Journal of Gastrointestinal Cancer

, Volume 50, Issue 2, pp 244–253 | Cite as

Evaluating Treatment Patterns for Small Cell Carcinoma of the Colon Using the National Cancer Database (NCDB)

  • Sadhana Balasubramanyam
  • Barrett P. O’Donnell
  • Benjamin L. Musher
  • Pavan M. Jhaveri
  • Michelle S. Ludwig
Original Research



The objective of this study was to characterize the clinicopathological prognostic factors and treatment patterns for small cell carcinoma (SCC) of the colon, a rare disease without standard treatment guidelines.


We analyzed clinicopathological and treatment variables for 503 cases of histologically proven SCC colon entered into the National Cancer Database (NCDB) between 2004 and 2013. Survival curves were generated using Kaplan-Meier and compared by the log-rank test. Cox proportional hazard regression was used to control for covariates and evaluate the effect of different treatment modalities on overall survival.


Four hundred seventy-two (93.8%) patients had complete clinical staging information and were therefore included in our analysis. Of these patients, 149 (31.5%) had limited stage disease (LD) and 323 (68.4%) had extensive stage disease (ED) at presentation. Median overall survival (OS) for patients with ED was significantly lower than for those with LD (4.04 months vs. 21.82 months; p < 0.001). Multivariate Cox regression analysis showed administration of chemotherapy was associated with improved survival in patients with LD and ED (p = 0.026, p < 0.001) while surgery was not associated with improved survival in patients with LD or ED (p = 0.943, p = 0.630). Radiation therapy was associated with improved survival in patients with ED (p = 0.044).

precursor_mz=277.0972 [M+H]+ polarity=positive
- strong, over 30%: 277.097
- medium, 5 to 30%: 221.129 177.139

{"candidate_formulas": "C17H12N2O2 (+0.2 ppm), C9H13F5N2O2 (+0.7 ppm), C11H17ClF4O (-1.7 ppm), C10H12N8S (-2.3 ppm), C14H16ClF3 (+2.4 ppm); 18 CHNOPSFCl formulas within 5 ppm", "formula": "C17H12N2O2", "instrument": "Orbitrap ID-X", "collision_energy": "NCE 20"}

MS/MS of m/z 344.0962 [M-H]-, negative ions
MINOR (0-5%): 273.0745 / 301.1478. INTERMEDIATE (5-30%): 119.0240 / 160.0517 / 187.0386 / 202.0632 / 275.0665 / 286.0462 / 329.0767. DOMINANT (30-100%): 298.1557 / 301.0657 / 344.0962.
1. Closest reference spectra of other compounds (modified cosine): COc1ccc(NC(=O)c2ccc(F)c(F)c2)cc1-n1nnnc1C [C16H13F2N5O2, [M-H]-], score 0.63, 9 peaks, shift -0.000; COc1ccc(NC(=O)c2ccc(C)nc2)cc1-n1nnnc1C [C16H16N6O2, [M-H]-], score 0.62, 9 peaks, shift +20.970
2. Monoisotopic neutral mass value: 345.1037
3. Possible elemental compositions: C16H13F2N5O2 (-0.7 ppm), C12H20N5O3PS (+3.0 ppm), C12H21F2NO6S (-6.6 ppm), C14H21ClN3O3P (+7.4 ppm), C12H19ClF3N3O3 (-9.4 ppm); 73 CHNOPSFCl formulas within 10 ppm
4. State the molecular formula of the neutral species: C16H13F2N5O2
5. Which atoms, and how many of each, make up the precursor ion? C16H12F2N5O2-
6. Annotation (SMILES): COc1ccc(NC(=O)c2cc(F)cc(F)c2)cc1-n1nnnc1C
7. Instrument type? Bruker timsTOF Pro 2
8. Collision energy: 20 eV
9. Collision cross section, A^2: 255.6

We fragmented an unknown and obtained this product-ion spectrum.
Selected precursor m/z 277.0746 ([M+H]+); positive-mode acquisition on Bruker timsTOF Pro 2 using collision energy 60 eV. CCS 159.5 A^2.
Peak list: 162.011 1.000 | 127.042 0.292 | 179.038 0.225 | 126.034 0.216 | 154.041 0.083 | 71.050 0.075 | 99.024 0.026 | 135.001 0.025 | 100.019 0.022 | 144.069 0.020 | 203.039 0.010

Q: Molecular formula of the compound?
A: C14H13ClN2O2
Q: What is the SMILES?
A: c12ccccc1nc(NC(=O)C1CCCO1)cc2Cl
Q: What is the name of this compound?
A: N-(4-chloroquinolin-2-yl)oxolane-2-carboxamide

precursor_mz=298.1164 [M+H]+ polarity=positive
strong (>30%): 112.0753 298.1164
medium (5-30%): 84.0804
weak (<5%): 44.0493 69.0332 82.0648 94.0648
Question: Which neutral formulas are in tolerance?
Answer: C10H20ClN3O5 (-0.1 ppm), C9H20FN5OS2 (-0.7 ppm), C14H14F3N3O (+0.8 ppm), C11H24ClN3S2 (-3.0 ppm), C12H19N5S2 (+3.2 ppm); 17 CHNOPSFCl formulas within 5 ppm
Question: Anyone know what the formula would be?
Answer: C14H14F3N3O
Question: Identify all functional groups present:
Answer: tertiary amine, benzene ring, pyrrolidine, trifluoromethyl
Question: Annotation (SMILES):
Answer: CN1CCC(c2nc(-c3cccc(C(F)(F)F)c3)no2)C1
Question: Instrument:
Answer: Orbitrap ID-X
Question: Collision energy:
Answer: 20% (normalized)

SCC of the colon carries a poor prognosis, especially in patients presenting with metastatic disease. Surgery and chemotherapy are administered more frequently than radiation, and chemotherapy is associated with improved survival, unlike surgery.


Extrapulmonary small cell carcinoma Colon cancer Radiation Chemotherapy 


Compliance with Ethical Standards

Conflict of Interest

The authors declare that they have no conflicts of interest.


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Copyright information

© Springer Science+Business Media, LLC, part of Springer Nature 2018

Authors and Affiliations

  • Sadhana Balasubramanyam
    • 1
  • Barrett P. O’Donnell
    • 1
  • Benjamin L. Musher
    • 2
  • Pavan M. Jhaveri
    • 2
  • Michelle S. Ludwig
    • 2
    • 3
  1. 1.John P. and Katherine G. McGovern Medical SchoolHoustonUSA
  2. 2.Baylor College of MedicineHoustonUSA
  3. 3.HoustonUSA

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